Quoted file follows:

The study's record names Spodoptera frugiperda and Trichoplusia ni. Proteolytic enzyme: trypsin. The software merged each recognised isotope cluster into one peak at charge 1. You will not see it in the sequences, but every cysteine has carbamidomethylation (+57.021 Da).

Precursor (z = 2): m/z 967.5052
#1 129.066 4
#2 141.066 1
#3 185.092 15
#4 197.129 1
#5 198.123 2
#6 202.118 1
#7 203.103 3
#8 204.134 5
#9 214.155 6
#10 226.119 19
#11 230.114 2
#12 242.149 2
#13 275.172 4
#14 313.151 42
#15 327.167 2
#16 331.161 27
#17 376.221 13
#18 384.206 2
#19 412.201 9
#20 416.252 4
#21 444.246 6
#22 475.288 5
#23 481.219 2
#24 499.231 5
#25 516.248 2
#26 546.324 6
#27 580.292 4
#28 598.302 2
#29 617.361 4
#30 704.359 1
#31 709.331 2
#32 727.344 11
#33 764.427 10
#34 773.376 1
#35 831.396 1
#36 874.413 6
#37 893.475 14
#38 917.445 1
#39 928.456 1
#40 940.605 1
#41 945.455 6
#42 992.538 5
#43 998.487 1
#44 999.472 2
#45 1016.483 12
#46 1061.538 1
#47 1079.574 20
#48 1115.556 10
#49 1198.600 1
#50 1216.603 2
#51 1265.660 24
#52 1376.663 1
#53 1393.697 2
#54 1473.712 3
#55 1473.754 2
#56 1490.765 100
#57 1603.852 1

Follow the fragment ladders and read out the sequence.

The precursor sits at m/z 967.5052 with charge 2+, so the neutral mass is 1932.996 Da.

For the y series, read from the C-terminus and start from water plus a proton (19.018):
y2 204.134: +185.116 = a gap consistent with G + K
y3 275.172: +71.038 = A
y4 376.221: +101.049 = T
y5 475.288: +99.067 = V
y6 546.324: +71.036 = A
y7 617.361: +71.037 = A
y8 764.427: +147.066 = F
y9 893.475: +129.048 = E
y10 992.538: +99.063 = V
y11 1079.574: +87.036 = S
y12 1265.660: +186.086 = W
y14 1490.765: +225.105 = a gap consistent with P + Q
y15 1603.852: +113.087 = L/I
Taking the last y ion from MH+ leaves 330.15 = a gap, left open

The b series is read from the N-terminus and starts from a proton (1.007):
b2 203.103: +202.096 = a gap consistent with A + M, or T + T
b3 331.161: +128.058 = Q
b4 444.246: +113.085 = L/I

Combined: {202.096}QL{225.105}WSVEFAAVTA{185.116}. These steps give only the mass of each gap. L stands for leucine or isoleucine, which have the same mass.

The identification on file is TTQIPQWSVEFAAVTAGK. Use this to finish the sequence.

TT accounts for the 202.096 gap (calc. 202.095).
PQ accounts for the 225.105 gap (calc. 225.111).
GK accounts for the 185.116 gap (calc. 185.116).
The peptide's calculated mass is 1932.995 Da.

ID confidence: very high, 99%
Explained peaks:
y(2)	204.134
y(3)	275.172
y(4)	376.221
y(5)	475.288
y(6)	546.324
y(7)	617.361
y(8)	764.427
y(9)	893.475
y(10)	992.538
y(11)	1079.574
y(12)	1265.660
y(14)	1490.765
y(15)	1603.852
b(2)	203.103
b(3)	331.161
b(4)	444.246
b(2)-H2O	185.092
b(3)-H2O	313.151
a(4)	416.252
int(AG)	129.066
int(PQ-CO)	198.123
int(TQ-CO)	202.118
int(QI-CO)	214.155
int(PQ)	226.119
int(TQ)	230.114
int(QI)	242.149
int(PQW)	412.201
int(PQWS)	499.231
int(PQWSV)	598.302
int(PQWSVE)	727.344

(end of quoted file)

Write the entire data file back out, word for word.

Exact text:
The study's record names Spodoptera frugiperda and Trichoplusia ni. Proteolytic enzyme: trypsin. The software merged each recognised isotope cluster into one peak at charge 1. You will not see it in the sequences, but every cysteine has carbamidomethylation (+57.021 Da).

Precursor (z = 2): m/z 967.5052
#1 129.066 4
#2 141.066 1
#3 185.092 15
#4 197.129 1
#5 198.123 2
#6 202.118 1
#7 203.103 3
#8 204.134 5
#9 214.155 6
#10 226.119 19
#11 230.114 2
#12 242.149 2
#13 275.172 4
#14 313.151 42
#15 327.167 2
#16 331.161 27
#17 376.221 13
#18 384.206 2
#19 412.201 9
#20 416.252 4
#21 444.246 6
#22 475.288 5
#23 481.219 2
#24 499.231 5
#25 516.248 2
#26 546.324 6
#27 580.292 4
#28 598.302 2
#29 617.361 4
#30 704.359 1
#31 709.331 2
#32 727.344 11
#33 764.427 10
#34 773.376 1
#35 831.396 1
#36 874.413 6
#37 893.475 14
#38 917.445 1
#39 928.456 1
#40 940.605 1
#41 945.455 6
#42 992.538 5
#43 998.487 1
#44 999.472 2
#45 1016.483 12
#46 1061.538 1
#47 1079.574 20
#48 1115.556 10
#49 1198.600 1
#50 1216.603 2
#51 1265.660 24
#52 1376.663 1
#53 1393.697 2
#54 1473.712 3
#55 1473.754 2
#56 1490.765 100
#57 1603.852 1

Follow the fragment ladders and read out the sequence.

The precursor sits at m/z 967.5052 with charge 2+, so the neutral mass is 1932.996 Da.

For the y series, read from the C-terminus and start from water plus a proton (19.018):
y2 204.134: +185.116 = a gap consistent with G + K
y3 275.172: +71.038 = A
y4 376.221: +101.049 = T
y5 475.288: +99.067 = V
y6 546.324: +71.036 = A
y7 617.361: +71.037 = A
y8 764.427: +147.066 = F
y9 893.475: +129.048 = E
y10 992.538: +99.063 = V
y11 1079.574: +87.036 = S
y12 1265.660: +186.086 = W
y14 1490.765: +225.105 = a gap consistent with P + Q
y15 1603.852: +113.087 = L/I
Taking the last y ion from MH+ leaves 330.15 = a gap, left open

The b series is read from the N-terminus and starts from a proton (1.007):
b2 203.103: +202.096 = a gap consistent with A + M, or T + T
b3 331.161: +128.058 = Q
b4 444.246: +113.085 = L/I

Combined: {202.096}QL{225.105}WSVEFAAVTA{185.116}. These steps give only the mass of each gap. L stands for leucine or isoleucine, which have the same mass.

The identification on file is TTQIPQWSVEFAAVTAGK. Use this to finish the sequence.

TT accounts for the 202.096 gap (calc. 202.095).
PQ accounts for the 225.105 gap (calc. 225.111).
GK accounts for the 185.116 gap (calc. 185.116).
The peptide's calculated mass is 1932.995 Da.

ID confidence: very high, 99%
Explained peaks:
y(2)	204.134
y(3)	275.172
y(4)	376.221
y(5)	475.288
y(6)	546.324
y(7)	617.361
y(8)	764.427
y(9)	893.475
y(10)	992.538
y(11)	1079.574
y(12)	1265.660
y(14)	1490.765
y(15)	1603.852
b(2)	203.103
b(3)	331.161
b(4)	444.246
b(2)-H2O	185.092
b(3)-H2O	313.151
a(4)	416.252
int(AG)	129.066
int(PQ-CO)	198.123
int(TQ-CO)	202.118
int(QI-CO)	214.155
int(PQ)	226.119
int(TQ)	230.114
int(QI)	242.149
int(PQW)	412.201
int(PQWS)	499.231
int(PQWSV)	598.302
int(PQWSVE)	727.344